Jonas Salk - 19141995

Polio vaccine created at University of Pittsburgh

Jonas Salk is among the most venerated medical scientists of the 20th century. Though his first words were reported to be "dirt, dirt," his early thoughts were not on studying germs but on going into law. He became interested in biology and chemistry, however, and decided to go into research. He went to New York University medical school for training. There in 1938 he began working with microbiologist Thomas Francis, Jr., who was looking for an influenza vaccine. They developed one that was used in the armed forces during World War II.

In 1947 Salk became the head of the Virus Research Lab at the University of Pittsburgh. He worked on improving the flu vaccine and began to study poliovirus with hopes of creating a vaccine against that disease, as well. Salk applied findings from many other scientists to this problem. From some he found a way to produce large quantities of the virus; from others a way to kill the virus with formaldehyde so that it remained intact enough to cause a response in humans. In 1952 he first innoculated volunteers, including himself, his wife, and their three sons, with a polio vaccine made from this killed virus. Everyone who received the test vaccine began producing antibodies to the disease, yet no one became ill. The vaccine seemed safe and effective. The following year he published the results in the Journal of the American Medical Association, and nationwide testing was carried out. Since the turn of the century, polio outbreaks had grown more frequent and more devastating. In 1952, some estimates recorded 57,628 cases, making it the worst year yet. People were very anxious for a breakthrough against polio. Salk's former mentor Thomas Francis, Jr., directed the mass vaccination of schoolchildren.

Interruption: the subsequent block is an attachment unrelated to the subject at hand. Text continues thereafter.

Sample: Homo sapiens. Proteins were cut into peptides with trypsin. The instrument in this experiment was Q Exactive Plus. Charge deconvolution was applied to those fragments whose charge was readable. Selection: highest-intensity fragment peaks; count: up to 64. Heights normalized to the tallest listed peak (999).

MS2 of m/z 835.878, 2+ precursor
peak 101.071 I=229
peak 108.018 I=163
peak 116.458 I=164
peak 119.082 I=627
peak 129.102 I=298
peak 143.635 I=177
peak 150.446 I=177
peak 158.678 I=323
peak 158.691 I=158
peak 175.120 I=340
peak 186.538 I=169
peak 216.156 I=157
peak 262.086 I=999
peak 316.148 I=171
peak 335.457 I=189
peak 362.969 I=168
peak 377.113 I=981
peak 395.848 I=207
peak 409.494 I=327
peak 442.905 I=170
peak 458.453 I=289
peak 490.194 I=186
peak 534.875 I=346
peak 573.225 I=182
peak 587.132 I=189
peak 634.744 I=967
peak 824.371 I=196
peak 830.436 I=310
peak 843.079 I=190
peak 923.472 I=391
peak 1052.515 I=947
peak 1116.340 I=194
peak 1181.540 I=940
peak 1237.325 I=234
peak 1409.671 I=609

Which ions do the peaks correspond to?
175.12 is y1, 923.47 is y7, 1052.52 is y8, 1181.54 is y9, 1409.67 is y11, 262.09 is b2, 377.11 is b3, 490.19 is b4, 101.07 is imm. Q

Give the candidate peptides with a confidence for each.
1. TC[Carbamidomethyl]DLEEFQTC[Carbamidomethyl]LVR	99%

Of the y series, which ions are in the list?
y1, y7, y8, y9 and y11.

The success of the vaccination effort won Jonas Salk unsought fame. The March of Dimes, hoping to boost publicity and donations to fund vaccination programs, lionized Salk to the point of offending his colleagues. He had applied the findings of others in a successful bid to prevent disease. Other researchers and doctors grumbled that he hadn't found anything new; he had just applied what was there. But the timing of his successful vaccine at the peak of polio's devastation made the public blind to that.

Salk's vaccine was soon replaced by a variation developed by Albert Sabin that could be taken orally. There were pros and cons to each, but the oral vaccination won out. In 1963, still somewhat alienated from the medical community, Salk founded the Salk Institute for Biological Sciences in La Jolla, California. "I couldn't possibly have become a member of this institute if I hadn't founded it myself," he said. Jonas Salk died of congestive heart failure in 1995.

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